So a lot of this is, for me, about the contingency, mutability, and impurity of everything. It’s a reminder that the hippies were, on average, apolitical libertarians with hearts tangled in sexism and racism. Today we understand these things better than the hippies did – partly from watching what happened to them. (Some of the stories I could tell about growing up in the ’90s surrounded by these people, including some named in this archive, as they aged: you’d gasp.) Theories of change, accountability, what it means to be apolitical, how to spot a cult, spiritual bypassing, psychedelics, conspiratorial thinking, what makes capitalism resilient, implicit biases, the dynamics of protest, kindness, Buddhism, what makes a community last, geodesic domes, mass communication, microeconomics, overpopulation, and so on: there’s a lot we know more about than the 1968ers did. One way to read the archive is gloatingly. More productive, I think, is with a sense that in among all this there might yet be a few things we ought to remember. Perhaps enough time has finally passed that we can lift a few necessities without falling into maudlin boomer nostalgia. There’s a sense of hope and potential here that is not entirely naïve nor irrelevant to our time.

I don’t know whether there are really cycles to culture or whether stuff just happens to return sometimes when conditions are right. Perhaps it’s only a fun coincidence that a lot of the most interesting culture in the ’70s was working with ideas from fifty years or two generations before, in the ’20s, and here we are again. The one thing everyone can agree on about The Whole Earth Catalog is that it was super influential. Its branches are far apart now. Maybe we will see some of them intersect as clearly again.

How Eratosthenes measured Earth by Peter Gainsford

First in a series. I saw him post a few years ago about how bematists were probably not literally pacing off distances by the time we have records of them. I think of this every time the (still delightful) Cosmos clip describing Eratosthenes goes around.

Love Honk by @silverspots

Diverse Machine Learning Applications for Earthquake Early Warning & Rapid Response by Sydney Dybing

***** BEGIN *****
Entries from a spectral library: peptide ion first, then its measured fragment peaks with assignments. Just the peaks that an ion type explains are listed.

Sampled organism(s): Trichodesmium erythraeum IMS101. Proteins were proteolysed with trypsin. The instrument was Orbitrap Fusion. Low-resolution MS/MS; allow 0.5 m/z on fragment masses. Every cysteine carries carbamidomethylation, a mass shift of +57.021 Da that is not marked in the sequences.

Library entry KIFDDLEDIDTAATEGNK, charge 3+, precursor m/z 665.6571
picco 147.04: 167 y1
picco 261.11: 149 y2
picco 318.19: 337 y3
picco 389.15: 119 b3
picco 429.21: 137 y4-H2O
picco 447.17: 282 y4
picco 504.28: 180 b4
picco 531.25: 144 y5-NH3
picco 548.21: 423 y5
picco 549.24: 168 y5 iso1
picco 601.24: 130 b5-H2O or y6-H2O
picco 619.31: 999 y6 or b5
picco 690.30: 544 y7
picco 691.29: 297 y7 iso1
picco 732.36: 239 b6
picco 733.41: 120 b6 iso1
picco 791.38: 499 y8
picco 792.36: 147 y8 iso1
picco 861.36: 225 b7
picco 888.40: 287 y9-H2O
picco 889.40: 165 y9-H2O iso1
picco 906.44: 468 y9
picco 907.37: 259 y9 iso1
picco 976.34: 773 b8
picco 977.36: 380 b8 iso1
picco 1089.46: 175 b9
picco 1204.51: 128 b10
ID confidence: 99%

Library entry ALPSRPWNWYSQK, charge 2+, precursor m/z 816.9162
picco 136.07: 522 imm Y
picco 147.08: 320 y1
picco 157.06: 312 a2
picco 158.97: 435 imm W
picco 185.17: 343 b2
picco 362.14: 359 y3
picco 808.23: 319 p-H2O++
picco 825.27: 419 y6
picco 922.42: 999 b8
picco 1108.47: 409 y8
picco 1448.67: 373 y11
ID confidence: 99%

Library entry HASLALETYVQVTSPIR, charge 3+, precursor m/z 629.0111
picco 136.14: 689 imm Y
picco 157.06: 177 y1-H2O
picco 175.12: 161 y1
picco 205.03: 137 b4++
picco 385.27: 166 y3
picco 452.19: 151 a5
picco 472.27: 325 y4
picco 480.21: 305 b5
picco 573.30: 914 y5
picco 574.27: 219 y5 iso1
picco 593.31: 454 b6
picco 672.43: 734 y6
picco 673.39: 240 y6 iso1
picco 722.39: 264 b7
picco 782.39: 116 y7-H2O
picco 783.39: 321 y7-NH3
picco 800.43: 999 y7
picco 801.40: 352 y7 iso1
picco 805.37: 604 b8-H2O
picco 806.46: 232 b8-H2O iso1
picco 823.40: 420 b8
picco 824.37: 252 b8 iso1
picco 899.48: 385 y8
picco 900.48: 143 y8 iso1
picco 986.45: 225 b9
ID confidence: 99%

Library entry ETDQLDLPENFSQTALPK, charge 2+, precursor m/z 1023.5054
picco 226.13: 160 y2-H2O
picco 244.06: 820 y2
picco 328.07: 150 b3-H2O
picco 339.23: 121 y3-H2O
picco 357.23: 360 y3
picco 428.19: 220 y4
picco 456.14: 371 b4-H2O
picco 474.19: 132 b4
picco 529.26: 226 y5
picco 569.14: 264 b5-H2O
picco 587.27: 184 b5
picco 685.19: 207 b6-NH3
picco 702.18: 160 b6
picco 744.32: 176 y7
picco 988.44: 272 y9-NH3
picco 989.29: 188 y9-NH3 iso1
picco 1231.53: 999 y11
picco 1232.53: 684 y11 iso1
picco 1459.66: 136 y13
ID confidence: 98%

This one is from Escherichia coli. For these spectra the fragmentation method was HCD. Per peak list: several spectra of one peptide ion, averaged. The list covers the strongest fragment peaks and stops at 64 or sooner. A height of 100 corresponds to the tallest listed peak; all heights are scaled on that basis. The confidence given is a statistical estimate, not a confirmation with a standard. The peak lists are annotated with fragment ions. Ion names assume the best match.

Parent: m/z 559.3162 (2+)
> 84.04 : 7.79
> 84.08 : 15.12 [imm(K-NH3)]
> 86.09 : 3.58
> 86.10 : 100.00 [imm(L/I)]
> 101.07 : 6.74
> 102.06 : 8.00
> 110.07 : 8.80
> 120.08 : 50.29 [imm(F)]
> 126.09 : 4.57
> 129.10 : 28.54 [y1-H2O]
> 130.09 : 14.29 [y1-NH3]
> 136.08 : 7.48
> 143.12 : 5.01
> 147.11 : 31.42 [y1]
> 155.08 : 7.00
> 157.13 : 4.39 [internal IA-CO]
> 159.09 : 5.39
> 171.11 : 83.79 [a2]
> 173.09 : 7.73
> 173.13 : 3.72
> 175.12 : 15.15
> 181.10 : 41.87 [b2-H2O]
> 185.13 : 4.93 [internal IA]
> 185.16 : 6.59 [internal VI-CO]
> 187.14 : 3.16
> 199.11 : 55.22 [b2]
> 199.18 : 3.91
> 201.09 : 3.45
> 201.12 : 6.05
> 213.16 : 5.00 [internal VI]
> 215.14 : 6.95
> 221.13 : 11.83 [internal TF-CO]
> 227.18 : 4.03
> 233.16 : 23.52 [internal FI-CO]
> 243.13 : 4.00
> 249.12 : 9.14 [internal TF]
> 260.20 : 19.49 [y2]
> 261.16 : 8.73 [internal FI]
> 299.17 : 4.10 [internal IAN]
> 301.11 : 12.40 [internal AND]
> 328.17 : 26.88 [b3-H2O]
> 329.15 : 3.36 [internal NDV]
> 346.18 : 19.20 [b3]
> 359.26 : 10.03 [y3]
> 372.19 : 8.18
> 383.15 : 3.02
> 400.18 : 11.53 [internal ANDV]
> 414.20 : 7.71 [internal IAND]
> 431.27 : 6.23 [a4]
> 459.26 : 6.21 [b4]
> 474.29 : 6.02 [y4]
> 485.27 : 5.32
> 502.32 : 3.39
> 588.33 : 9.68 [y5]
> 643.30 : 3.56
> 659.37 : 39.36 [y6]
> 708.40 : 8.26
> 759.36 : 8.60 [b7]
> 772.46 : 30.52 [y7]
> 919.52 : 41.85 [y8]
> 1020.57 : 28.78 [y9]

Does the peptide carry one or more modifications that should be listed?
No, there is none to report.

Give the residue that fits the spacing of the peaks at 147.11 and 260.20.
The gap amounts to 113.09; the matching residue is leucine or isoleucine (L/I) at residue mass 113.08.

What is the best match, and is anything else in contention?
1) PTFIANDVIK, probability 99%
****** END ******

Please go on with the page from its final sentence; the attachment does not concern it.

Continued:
What can you tell about an earthquake as it begins? But also, why use PVT solutions instead of looking at the GNSS signals in as raw a form as possible? The dopplers get smushed into the solution but surely they’re useful. Equally surely, there is some good reason.

Also see some of the group’s earlier work in The Future of High-Rate GNSS in Earthquake Observing Systems.

William Warntz and the Legacy of Spatial Thinking at Harvard University by Donald G. Janelle

Richly illustrated. Big Data, social physics, and spatial analysis: The early years is useful context for those unfamiliar with Warntz’s vigorous and painfully unwise project to make geography a branch of physics.

Geodetic Surfaces and Datums by Dave Doyle

A video on the basics of geodesy. Part of a short series.

Update of global maps of Alisov’s climate classification by Ryu Shimabukuro, Tomohiko Tomita, & Ken-ichi Fukui

What is a climate classification for?

It’s not for answering most practical questions about what weather to expect. Should I pack a coat? When should we have the wedding? Is a shingled roof a good investment? Will a lantana survive the winter? Can I plan midday jogs this summer? Should we add more drainage? Can we take your cousins to the lake in September? Should we get solar panels? Local statistics help answer these questions. Seeing your local climate as an example of some class of climates does not.

Mean winter rainfall, for example, is defined everywhere near Earth’s surface and varies smoothly; in geography jargon, it’s a continuous field. There’s some long-term average of weather where you are, and one where I am, and they’re both samples of points in the continuous fields of what the weather has done. Fields are mappable. The USDA hardiness zone map, for example, is the field of the lowest temperature expected in a normal year: the most important factor in what you can grow in a garden.

(Climate change creates fundamental problems for the idea of a long-term average of past weather as an expectation of future weather, and likewise for the idea of a normal year, but I won’t bring it into this note. It’s important and relevant – for example, to hardiness zones – but I have chosen to write, and you have chosen to read, a linkblog, and we both understand that this format does not carefully prioritize truths, let alone express whole ones.)